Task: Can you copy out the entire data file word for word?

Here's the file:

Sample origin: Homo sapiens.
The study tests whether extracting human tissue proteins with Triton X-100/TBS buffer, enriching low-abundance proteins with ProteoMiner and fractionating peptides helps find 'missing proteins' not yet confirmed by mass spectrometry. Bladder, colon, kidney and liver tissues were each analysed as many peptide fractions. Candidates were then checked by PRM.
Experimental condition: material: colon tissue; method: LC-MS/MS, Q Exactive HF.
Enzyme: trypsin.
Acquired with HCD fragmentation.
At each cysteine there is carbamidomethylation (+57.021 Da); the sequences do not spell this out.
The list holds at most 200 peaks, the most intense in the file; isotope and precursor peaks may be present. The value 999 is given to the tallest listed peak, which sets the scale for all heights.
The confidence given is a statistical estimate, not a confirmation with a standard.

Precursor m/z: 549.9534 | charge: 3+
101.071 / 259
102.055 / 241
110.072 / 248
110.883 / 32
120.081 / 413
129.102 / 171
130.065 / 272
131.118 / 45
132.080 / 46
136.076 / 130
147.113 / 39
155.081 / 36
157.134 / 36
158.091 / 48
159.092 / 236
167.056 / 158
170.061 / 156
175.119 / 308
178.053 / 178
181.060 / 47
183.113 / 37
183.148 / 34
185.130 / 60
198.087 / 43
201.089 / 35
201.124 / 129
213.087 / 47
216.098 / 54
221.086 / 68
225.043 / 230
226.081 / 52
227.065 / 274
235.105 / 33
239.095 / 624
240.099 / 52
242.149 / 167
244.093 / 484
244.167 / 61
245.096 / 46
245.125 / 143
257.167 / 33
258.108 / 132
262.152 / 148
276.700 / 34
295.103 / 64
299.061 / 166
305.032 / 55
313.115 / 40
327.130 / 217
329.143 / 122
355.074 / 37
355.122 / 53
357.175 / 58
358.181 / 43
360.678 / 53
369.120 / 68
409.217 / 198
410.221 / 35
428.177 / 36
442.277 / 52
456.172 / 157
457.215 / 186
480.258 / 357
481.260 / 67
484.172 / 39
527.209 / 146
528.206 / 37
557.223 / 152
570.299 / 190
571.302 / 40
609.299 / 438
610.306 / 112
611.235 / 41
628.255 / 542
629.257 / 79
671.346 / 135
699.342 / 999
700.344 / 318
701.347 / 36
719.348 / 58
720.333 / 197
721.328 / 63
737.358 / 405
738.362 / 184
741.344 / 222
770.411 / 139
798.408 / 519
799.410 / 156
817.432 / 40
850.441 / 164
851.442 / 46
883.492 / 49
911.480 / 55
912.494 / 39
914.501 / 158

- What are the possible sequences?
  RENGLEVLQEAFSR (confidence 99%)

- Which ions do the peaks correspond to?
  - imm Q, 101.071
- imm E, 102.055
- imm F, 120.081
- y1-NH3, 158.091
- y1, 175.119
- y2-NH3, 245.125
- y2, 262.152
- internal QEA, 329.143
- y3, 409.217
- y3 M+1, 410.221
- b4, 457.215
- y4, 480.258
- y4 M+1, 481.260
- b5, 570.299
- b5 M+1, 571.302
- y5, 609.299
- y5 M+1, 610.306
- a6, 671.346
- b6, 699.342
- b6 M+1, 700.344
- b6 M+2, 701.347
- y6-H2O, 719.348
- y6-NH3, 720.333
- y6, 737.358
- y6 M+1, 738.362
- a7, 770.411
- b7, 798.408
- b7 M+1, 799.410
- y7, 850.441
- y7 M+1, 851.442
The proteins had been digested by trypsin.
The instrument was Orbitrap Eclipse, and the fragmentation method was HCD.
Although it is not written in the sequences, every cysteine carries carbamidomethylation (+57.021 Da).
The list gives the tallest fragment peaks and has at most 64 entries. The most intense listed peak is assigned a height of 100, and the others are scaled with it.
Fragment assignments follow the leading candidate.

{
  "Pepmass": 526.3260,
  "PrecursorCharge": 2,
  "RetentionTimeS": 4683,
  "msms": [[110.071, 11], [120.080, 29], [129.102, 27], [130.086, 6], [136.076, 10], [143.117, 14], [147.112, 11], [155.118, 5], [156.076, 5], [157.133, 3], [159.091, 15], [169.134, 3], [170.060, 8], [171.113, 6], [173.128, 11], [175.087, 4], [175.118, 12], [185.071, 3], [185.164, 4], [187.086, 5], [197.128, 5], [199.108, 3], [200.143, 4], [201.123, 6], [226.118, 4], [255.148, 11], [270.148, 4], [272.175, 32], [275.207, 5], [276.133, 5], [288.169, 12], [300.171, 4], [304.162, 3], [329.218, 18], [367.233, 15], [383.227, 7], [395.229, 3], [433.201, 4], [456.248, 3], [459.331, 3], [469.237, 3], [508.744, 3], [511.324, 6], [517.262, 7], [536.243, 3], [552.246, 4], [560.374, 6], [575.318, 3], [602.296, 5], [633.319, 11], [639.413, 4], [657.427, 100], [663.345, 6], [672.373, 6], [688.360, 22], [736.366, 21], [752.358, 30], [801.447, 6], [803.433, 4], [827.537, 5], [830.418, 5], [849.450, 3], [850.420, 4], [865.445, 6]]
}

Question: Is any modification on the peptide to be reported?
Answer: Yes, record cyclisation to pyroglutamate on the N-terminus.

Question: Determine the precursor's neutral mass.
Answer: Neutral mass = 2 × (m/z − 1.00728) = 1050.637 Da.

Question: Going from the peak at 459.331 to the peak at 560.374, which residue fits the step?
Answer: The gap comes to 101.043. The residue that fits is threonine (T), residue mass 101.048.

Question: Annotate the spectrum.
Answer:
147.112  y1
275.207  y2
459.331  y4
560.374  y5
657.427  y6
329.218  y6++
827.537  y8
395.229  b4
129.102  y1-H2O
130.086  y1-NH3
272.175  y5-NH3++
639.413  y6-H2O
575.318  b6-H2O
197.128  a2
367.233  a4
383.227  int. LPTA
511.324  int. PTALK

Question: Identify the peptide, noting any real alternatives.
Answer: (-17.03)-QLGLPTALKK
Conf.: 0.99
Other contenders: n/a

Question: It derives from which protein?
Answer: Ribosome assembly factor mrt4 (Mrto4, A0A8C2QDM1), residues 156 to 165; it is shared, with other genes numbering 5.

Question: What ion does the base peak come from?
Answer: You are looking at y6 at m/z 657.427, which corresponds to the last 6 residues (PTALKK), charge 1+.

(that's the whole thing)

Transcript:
Sample origin: Homo sapiens.
The study tests whether extracting human tissue proteins with Triton X-100/TBS buffer, enriching low-abundance proteins with ProteoMiner and fractionating peptides helps find 'missing proteins' not yet confirmed by mass spectrometry. Bladder, colon, kidney and liver tissues were each analysed as many peptide fractions. Candidates were then checked by PRM.
Experimental condition: material: colon tissue; method: LC-MS/MS, Q Exactive HF.
Enzyme: trypsin.
Acquired with HCD fragmentation.
At each cysteine there is carbamidomethylation (+57.021 Da); the sequences do not spell this out.
The list holds at most 200 peaks, the most intense in the file; isotope and precursor peaks may be present. The value 999 is given to the tallest listed peak, which sets the scale for all heights.
The confidence given is a statistical estimate, not a confirmation with a standard.

Precursor m/z: 549.9534 | charge: 3+
101.071 / 259
102.055 / 241
110.072 / 248
110.883 / 32
120.081 / 413
129.102 / 171
130.065 / 272
131.118 / 45
132.080 / 46
136.076 / 130
147.113 / 39
155.081 / 36
157.134 / 36
158.091 / 48
159.092 / 236
167.056 / 158
170.061 / 156
175.119 / 308
178.053 / 178
181.060 / 47
183.113 / 37
183.148 / 34
185.130 / 60
198.087 / 43
201.089 / 35
201.124 / 129
213.087 / 47
216.098 / 54
221.086 / 68
225.043 / 230
226.081 / 52
227.065 / 274
235.105 / 33
239.095 / 624
240.099 / 52
242.149 / 167
244.093 / 484
244.167 / 61
245.096 / 46
245.125 / 143
257.167 / 33
258.108 / 132
262.152 / 148
276.700 / 34
295.103 / 64
299.061 / 166
305.032 / 55
313.115 / 40
327.130 / 217
329.143 / 122
355.074 / 37
355.122 / 53
357.175 / 58
358.181 / 43
360.678 / 53
369.120 / 68
409.217 / 198
410.221 / 35
428.177 / 36
442.277 / 52
456.172 / 157
457.215 / 186
480.258 / 357
481.260 / 67
484.172 / 39
527.209 / 146
528.206 / 37
557.223 / 152
570.299 / 190
571.302 / 40
609.299 / 438
610.306 / 112
611.235 / 41
628.255 / 542
629.257 / 79
671.346 / 135
699.342 / 999
700.344 / 318
701.347 / 36
719.348 / 58
720.333 / 197
721.328 / 63
737.358 / 405
738.362 / 184
741.344 / 222
770.411 / 139
798.408 / 519
799.410 / 156
817.432 / 40
850.441 / 164
851.442 / 46
883.492 / 49
911.480 / 55
912.494 / 39
914.501 / 158

- What are the possible sequences?
  RENGLEVLQEAFSR (confidence 99%)

- Which ions do the peaks correspond to?
  - imm Q, 101.071
- imm E, 102.055
- imm F, 120.081
- y1-NH3, 158.091
- y1, 175.119
- y2-NH3, 245.125
- y2, 262.152
- internal QEA, 329.143
- y3, 409.217
- y3 M+1, 410.221
- b4, 457.215
- y4, 480.258
- y4 M+1, 481.260
- b5, 570.299
- b5 M+1, 571.302
- y5, 609.299
- y5 M+1, 610.306
- a6, 671.346
- b6, 699.342
- b6 M+1, 700.344
- b6 M+2, 701.347
- y6-H2O, 719.348
- y6-NH3, 720.333
- y6, 737.358
- y6 M+1, 738.362
- a7, 770.411
- b7, 798.408
- b7 M+1, 799.410
- y7, 850.441
- y7 M+1, 851.442
The proteins had been digested by trypsin.
The instrument was Orbitrap Eclipse, and the fragmentation method was HCD.
Although it is not written in the sequences, every cysteine carries carbamidomethylation (+57.021 Da).
The list gives the tallest fragment peaks and has at most 64 entries. The most intense listed peak is assigned a height of 100, and the others are scaled with it.
Fragment assignments follow the leading candidate.

{
  "Pepmass": 526.3260,
  "PrecursorCharge": 2,
  "RetentionTimeS": 4683,
  "msms": [[110.071, 11], [120.080, 29], [129.102, 27], [130.086, 6], [136.076, 10], [143.117, 14], [147.112, 11], [155.118, 5], [156.076, 5], [157.133, 3], [159.091, 15], [169.134, 3], [170.060, 8], [171.113, 6], [173.128, 11], [175.087, 4], [175.118, 12], [185.071, 3], [185.164, 4], [187.086, 5], [197.128, 5], [199.108, 3], [200.143, 4], [201.123, 6], [226.118, 4], [255.148, 11], [270.148, 4], [272.175, 32], [275.207, 5], [276.133, 5], [288.169, 12], [300.171, 4], [304.162, 3], [329.218, 18], [367.233, 15], [383.227, 7], [395.229, 3], [433.201, 4], [456.248, 3], [459.331, 3], [469.237, 3], [508.744, 3], [511.324, 6], [517.262, 7], [536.243, 3], [552.246, 4], [560.374, 6], [575.318, 3], [602.296, 5], [633.319, 11], [639.413, 4], [657.427, 100], [663.345, 6], [672.373, 6], [688.360, 22], [736.366, 21], [752.358, 30], [801.447, 6], [803.433, 4], [827.537, 5], [830.418, 5], [849.450, 3], [850.420, 4], [865.445, 6]]
}

Question: Is any modification on the peptide to be reported?
Answer: Yes, record cyclisation to pyroglutamate on the N-terminus.

Question: Determine the precursor's neutral mass.
Answer: Neutral mass = 2 × (m/z − 1.00728) = 1050.637 Da.

Question: Going from the peak at 459.331 to the peak at 560.374, which residue fits the step?
Answer: The gap comes to 101.043. The residue that fits is threonine (T), residue mass 101.048.

Question: Annotate the spectrum.
Answer:
147.112  y1
275.207  y2
459.331  y4
560.374  y5
657.427  y6
329.218  y6++
827.537  y8
395.229  b4
129.102  y1-H2O
130.086  y1-NH3
272.175  y5-NH3++
639.413  y6-H2O
575.318  b6-H2O
197.128  a2
367.233  a4
383.227  int. LPTA
511.324  int. PTALK

Question: Identify the peptide, noting any real alternatives.
Answer: (-17.03)-QLGLPTALKK
Conf.: 0.99
Other contenders: n/a

Question: It derives from which protein?
Answer: Ribosome assembly factor mrt4 (Mrto4, A0A8C2QDM1), residues 156 to 165; it is shared, with other genes numbering 5.

Question: What ion does the base peak come from?
Answer: You are looking at y6 at m/z 657.427, which corresponds to the last 6 residues (PTALKK), charge 1+.